Covid, Education, Featured Post, Guest Post — May 6, 2021 at 3:23 pm

The American Rescue Plan is a chance for a new beginning in education and teaching children, especially those with special needs


The following essay was written by Trina Tocco. She is a resident of Royal Oak and has two amazing children who attend Ferndale Public Schools.

When the pandemic hit, I had to make a choice – either one of my children wouldn’t be able to participate in virtual school because of mental illness or I would have to put my family at risk by bringing additional caregivers who I didn’t know into my home to help with my children so that I could work. I chose to open my home because the risks of an unsafe home with no one to really turn to didn’t seem like an option.

As a single mom trying to work and homeschool my children, it has often felt like I wouldn’t make it through the day. Emergency services like the Oakland County Mobile Youth Crisis line haven’t been available to go into homes since the start of the pandemic. The pediatric mental health hospitals are at full capacity and families are having to wait weeks in hospital waiting rooms for placements to ensure safety for their children and families. What were gaps in supports and services before the pandemic are now gaping holes.

During this pandemic, families like mine with special needs children have needed an adult from the school to be physically present. Unfortunately, given the lack of school staff, the limitations created by social distancing, and the outdated separation of services that are provided by schools versus community mental health agencies, this just wasn’t possible. Instead, I have had to scramble to find tutors for both of my children.

But even before this crisis, our students in special education were struggling. Years of disinvestment have left our schools, our communities, and our futures dramatically underfunded. Comprehensive research tells us that in Michigan we were already underfunding K-12 schools by at least $3.7 billion annually. For my kids who go to Title I schools in Oakland County, this meant that even though they were reading below grade level, there were other kids that needed the intervention more and thus they had to wait for a spot to open up with a reading interventionist. At my children’s schools, there aren’t enough social workers, paraprofessionals, resource room teachers, or general support for teachers and staff who work so hard everyday.

My family has had services through Easter Seals for years and the burden on these providers is so immense. Even before the pandemic the aides helping out in my home were only getting paid $9 an hour and were expected to manage very complex situations. It’s shameful that so little money is available for our schools and mental health system to ensure adequate support so that families like mine aren’t always in crisis.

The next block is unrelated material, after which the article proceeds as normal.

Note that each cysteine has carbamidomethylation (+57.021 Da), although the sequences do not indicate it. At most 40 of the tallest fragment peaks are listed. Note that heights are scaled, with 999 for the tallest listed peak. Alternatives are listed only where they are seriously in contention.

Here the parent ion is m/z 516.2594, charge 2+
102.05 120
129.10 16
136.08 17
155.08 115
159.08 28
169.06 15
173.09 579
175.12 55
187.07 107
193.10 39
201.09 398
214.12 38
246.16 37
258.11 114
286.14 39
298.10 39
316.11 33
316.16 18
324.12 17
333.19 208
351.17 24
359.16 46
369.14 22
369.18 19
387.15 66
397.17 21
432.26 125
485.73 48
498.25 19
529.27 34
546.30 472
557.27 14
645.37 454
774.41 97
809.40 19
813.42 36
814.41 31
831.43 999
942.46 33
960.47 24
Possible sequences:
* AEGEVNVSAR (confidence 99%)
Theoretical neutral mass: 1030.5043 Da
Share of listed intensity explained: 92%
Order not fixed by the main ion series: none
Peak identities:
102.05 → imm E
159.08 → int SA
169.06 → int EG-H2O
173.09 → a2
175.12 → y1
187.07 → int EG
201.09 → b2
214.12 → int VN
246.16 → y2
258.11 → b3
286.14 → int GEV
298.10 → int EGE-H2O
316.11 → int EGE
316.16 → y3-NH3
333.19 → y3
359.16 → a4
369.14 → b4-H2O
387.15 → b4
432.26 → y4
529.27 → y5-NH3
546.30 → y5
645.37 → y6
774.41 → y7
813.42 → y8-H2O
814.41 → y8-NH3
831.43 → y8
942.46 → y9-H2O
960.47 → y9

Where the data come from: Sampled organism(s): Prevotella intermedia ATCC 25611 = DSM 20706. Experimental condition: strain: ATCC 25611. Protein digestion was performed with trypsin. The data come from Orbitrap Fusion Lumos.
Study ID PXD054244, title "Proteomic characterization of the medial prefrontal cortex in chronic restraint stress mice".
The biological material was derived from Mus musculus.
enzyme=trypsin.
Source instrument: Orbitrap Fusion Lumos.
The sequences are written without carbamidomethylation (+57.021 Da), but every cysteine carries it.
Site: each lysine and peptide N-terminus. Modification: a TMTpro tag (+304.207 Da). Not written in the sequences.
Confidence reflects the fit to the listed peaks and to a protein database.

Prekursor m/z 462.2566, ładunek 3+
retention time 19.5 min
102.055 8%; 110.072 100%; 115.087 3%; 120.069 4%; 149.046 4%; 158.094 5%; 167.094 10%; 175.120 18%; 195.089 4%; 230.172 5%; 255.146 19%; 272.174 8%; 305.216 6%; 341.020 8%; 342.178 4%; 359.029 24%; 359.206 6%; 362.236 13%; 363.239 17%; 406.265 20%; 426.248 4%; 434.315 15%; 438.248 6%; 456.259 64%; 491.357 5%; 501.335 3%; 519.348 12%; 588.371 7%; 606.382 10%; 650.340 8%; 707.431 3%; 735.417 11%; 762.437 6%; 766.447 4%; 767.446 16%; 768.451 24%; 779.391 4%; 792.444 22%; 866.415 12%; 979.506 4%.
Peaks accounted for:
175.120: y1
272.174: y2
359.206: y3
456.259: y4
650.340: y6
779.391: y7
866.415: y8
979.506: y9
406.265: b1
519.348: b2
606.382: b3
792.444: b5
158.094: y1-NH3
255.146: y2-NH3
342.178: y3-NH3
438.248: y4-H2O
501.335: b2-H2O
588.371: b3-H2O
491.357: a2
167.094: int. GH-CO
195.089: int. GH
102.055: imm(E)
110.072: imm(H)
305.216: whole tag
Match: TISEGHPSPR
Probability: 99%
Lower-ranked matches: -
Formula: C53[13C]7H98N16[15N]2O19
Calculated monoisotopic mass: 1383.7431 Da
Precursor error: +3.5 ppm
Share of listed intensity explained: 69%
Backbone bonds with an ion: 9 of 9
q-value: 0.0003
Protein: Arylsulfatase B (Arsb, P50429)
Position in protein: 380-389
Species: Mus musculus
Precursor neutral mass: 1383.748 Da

The Biden administration’s American Rescue Plan is a great opportunity to make a new start. To ensure this recovery leaves us all with stronger and more equitable schools, Michigan school leaders should spend the federal relief where it is needed most, especially on students of color and those with low incomes, students with disabilities, and English language learners. These are students who not only have been hit hardest by the pandemic but already faced systemic barriers to success. And these are the students we have been underfunding for decades.

In districts, schools, and classrooms, this could look like more one-on-one tutoring even for kids that don’t qualify for special education. This could look like school community partnerships for more social workers and therapists for the kids AND also for their caregivers who often need extensive support as well.

Both of my children receive special education services yet have very different needs and so there should be more funds allocated for children with higher needs so that schools have enough staff to truly support the child and their teachers. This could look like mentoring programs where the mentors are paid for their hard work and support. This could look like feeding children nutritious food instead of the sugary prepackaged foods my kids get from the food service provider at their school.

One of the best ideas I’ve heard comes from an organization called Student Advocacy Center of Michigan. They think schools could use the funds for chill out rooms and creating safe places for kids to go because kids bring all of themselves to school, including hunger and trauma. They need more support to help work through all of that so they can be ready to learn. Finally, we need our schools to use the money to update libraries, train staff and equip themselves with a new perspective on how to create an environment where students to want to learn and connect, including ensuring that students have racial mirrors to help them imagine what is possible for them.

This moment requires bold action. Returning to a status quo that was failing too many of our children is not an option. School districts must make forward-thinking budget decisions, including investing in the most critical, highest impact areas and communities, even when that means raising additional revenues required to maintain those investments going forward. The real opportunity for Michigan in this rescue plan is using this money as a down payment on our future – a new, new deal for Michigan students like my children.

[Student in classroom photo and student on bus photo by Allison Shelley for EDUimages]